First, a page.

Cavities suitable for birds

We found a total of 154 cavities potentially suitable for birds, though if we eliminate 14 cavities found to contain water or occupied by bees and ants, we obtained a total of 140 cavities suitable for birds, giving a density of 37 suitable cavities/ha. Hence, at least 52% of the cavities available in tropical dry forest were unsuitable for cavity-nesting birds. It should be noted however that a number of cavity openings were already excluded from the data as they had a depth <8 cm, and in many cases were found to consist of only a cavity opening with no vertical depth. Therefore, the number and percent of potential cavities observed from the ground that are actually suitable for use by birds is likely to be even lower.

The greatest proportion of unsuitable cavities occurred in semi-deciduous forest with 74.5% of all available cavities unsuitable for use by birds, followed by 69% of unsuitable cavities in deciduous forest, and 48.4% of unsuitable cavities in Piranhea forest. Hence, suitability of cavities was significantly associated with forest type (χ22 = 18, p < 0.001), with a higher than expected frequency of suitable cavities in Piranhea forest, and lower than expected frequency in semi-deciduous forest (Fig. 2).

Figure 2. Habitat variation in abundance of cavities suitable for birds.

Total number of cavities potentially suitable or unsuitable for use as nest-sites by secondary cavity-nesting birds in three vegetation types of tropical dry forest.

The density of suitable cavities for birds varied significantly among vegetation types (Table 1), with the highest density of 64.8 suitable cavities/ha in Piranhea forest, followed by 40 suitable cavities/ha in semi-deciduous forest, both of which differed significantly from the 18.4 suitable cavities/ha in deciduous forest (Piranhea: q = 13.2, p < 0.001; semi-deciduous: q = 8, p = 0.026). Characteristics of suitable cavities also varied significantly among vegetation types (Table 2), occurring in smaller trees, at a lower height, and with a narrower entrance diameter in deciduous forest compared to semi-deciduous and Piranhea forest (Table 2). The majority of cavities suitable for birds were formed naturally, with woodpeckers excavating only 13.5% of suitable cavities, though in semi-deciduous forest 21.7% of suitable cavities were excavated by woodpeckers.

Standing dead trees

There were a total of 418 standing dead trees, with significant differences among vegetation types in abundance of dead trees (Table 1). The highest density of 207 dead trees/ha occurred in deciduous forest, which differed significantly from the density of 100 dead trees/ha in mono-dominant Piranhea forest (q = 31.8, p < 0.001), and 47 dead trees/ha in semi-deciduous forest (q = 40, p < 0.001). However, dead trees in deciduous forest had a significantly smaller diameter, being on average <10 cm dbh (Table 2), compared to dead trees in semi-deciduous forest (q = 28.8, p < 0.001), and Piranhea forest (q = 22.7, p < 0.001). On average dead trees reached a height of 4–5 m, and this was lower in deciduous forest but only marginally significant (Table 2).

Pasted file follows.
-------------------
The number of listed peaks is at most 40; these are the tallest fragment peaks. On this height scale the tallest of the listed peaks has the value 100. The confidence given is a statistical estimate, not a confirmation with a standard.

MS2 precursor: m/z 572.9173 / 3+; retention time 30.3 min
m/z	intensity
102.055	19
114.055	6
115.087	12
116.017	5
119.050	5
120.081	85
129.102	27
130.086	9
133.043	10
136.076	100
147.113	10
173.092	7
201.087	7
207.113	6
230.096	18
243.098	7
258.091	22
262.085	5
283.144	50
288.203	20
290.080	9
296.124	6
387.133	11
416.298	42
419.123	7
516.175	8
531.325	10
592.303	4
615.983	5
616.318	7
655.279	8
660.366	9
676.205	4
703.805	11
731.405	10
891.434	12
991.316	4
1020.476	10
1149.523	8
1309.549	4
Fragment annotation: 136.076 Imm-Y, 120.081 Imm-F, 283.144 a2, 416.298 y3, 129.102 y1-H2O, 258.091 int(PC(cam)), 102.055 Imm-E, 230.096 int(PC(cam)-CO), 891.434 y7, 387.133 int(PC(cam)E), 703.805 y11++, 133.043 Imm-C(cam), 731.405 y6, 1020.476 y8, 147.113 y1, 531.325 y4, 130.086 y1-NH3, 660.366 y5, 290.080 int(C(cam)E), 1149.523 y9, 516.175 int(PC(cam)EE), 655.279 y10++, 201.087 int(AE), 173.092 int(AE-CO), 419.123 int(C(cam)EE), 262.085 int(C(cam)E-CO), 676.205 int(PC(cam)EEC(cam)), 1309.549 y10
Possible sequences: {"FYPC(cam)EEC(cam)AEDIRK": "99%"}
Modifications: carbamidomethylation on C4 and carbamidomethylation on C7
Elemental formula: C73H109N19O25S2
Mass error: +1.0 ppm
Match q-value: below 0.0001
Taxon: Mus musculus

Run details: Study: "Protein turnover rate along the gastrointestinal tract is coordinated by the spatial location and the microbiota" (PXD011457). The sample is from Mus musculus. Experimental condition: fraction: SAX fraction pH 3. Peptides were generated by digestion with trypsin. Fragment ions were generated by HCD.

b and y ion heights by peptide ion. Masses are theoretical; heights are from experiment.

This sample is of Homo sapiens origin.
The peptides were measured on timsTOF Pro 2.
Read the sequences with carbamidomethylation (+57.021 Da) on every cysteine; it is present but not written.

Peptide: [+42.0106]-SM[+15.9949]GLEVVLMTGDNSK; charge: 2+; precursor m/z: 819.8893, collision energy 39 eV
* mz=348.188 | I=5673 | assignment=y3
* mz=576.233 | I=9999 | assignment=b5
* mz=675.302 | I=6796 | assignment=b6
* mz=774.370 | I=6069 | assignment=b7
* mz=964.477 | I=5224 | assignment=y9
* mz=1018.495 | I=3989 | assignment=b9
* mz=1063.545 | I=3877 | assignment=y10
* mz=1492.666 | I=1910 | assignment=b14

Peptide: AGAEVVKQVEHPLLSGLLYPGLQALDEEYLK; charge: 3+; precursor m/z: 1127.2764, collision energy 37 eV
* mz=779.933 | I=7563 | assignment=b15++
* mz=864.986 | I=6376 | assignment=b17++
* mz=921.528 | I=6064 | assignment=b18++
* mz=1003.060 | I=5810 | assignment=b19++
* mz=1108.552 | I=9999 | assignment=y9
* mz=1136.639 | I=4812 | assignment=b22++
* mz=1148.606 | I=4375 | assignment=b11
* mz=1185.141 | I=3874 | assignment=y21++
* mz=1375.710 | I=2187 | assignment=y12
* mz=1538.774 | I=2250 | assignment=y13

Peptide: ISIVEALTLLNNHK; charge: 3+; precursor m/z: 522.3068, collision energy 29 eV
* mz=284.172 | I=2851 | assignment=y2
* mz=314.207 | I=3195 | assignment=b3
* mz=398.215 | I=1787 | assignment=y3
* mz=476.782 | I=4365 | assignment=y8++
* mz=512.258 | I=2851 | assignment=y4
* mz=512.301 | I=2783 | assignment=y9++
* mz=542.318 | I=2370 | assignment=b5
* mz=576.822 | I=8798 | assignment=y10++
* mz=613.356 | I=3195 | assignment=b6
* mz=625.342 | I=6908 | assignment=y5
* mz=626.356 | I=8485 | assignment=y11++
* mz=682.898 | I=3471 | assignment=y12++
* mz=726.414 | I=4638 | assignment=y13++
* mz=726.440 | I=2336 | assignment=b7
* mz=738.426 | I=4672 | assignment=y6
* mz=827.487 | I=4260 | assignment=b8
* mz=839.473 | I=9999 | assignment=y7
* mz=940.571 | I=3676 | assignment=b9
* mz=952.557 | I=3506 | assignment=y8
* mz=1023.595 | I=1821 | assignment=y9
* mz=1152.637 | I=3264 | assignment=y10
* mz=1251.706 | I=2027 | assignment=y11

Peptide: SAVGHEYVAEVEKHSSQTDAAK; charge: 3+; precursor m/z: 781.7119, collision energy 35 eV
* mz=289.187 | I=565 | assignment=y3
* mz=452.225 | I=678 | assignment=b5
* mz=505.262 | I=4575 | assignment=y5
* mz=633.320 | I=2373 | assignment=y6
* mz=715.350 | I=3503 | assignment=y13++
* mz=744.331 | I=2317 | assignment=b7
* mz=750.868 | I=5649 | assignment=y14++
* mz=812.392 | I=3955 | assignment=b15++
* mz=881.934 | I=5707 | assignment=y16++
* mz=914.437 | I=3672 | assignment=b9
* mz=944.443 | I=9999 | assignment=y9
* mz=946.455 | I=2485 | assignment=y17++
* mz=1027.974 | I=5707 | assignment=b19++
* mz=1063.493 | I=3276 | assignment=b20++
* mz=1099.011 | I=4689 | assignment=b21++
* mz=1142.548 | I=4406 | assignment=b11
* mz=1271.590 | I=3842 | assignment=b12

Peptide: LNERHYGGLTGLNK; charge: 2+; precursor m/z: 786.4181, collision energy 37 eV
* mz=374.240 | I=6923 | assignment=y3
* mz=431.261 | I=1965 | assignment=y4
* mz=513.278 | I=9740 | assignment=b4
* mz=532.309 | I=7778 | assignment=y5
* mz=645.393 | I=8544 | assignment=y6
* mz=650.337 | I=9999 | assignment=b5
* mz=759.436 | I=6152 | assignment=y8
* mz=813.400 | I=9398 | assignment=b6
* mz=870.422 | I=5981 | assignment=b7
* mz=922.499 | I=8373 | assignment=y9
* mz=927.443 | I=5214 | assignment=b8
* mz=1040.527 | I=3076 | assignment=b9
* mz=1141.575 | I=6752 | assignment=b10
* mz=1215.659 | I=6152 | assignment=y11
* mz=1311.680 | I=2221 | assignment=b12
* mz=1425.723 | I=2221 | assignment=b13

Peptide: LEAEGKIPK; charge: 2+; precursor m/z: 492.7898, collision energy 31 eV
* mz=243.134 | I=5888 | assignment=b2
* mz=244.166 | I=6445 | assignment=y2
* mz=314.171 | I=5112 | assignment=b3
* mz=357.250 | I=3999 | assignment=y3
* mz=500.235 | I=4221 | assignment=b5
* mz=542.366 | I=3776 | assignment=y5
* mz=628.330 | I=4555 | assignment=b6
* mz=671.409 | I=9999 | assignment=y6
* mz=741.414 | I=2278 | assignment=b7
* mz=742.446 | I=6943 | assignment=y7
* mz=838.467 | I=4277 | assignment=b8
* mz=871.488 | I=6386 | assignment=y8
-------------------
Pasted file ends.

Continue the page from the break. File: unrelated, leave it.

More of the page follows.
When we restricted the analysis to snags ≥10 cm dbh and ≥2 m height [9], we found a total of 211 snags, giving 56 snags/ha in tropical dry forest. The density of snags did not differ significantly among vegetation types (Table 2), with 70.4 snags/ha in deciduous forest, 57.6 snags/ha in Piranhea forest, and 40.8 snags/ha in semi-deciduous forest.

Snags in tropical dry forest had an overall mean 18.4 ± 8.3 cm dbh and 5.6 ± 2.7 m height. However, the diameter of snags varied significantly among vegetation types, being smaller in deciduous forest (Table 2), compared to snags in semi-deciduous (q = 6.2, p < 0.001), and Piranhea forest (q = 4.6, p < 0.001). Snags reached an average height of 5–6 m, which did not differ among vegetation types (Table 2).

Presence of cavities in dead trees was predicted by the multiple logistic regression model of size and height for both all dead stumps, and snags of ≥10 cm dbh; ≥2 m height. In both cases, dbh of standing dead trees significantly predicted the presence of cavities (all stumps: Wald χ21 = 27.4, p < 0.001; snags: Wald χ21 = 9.9, p = 0.002). Dead trees of a greater size were more likely to contain cavities (Fig. 3), with a 1 cm increase in dbh raising the odds that a dead tree would contain a cavity by 1.105 for all dead stumps and 1.028 for snags. Dead trees with cavities had a mean dbh of 21.2 ± 11.9 cm (interquartile range: 13.3–18.8 cm) for all stumps, or 23.3 ± 11.6 cm (interquartile range: 15.0–26.2) for snags, which was greater than the mean dbh of dead trees in deciduous forest (Table 2). Therefore, while dead trees were more abundant in deciduous forest (Table 1), they were of a significantly smaller size (Table 2; interquartile range: 6–11 cm dbh), and less likely to contain cavities (Figs. 2 and 3).

Figure 3. Association of cavities with large standing dead trees.

Mean (±SD) diameter at breast height (dbh) of all dead stumps and snags (≥10 cm dbh; ≥2 m height) containing cavities and those without cavities.

Relation with latitude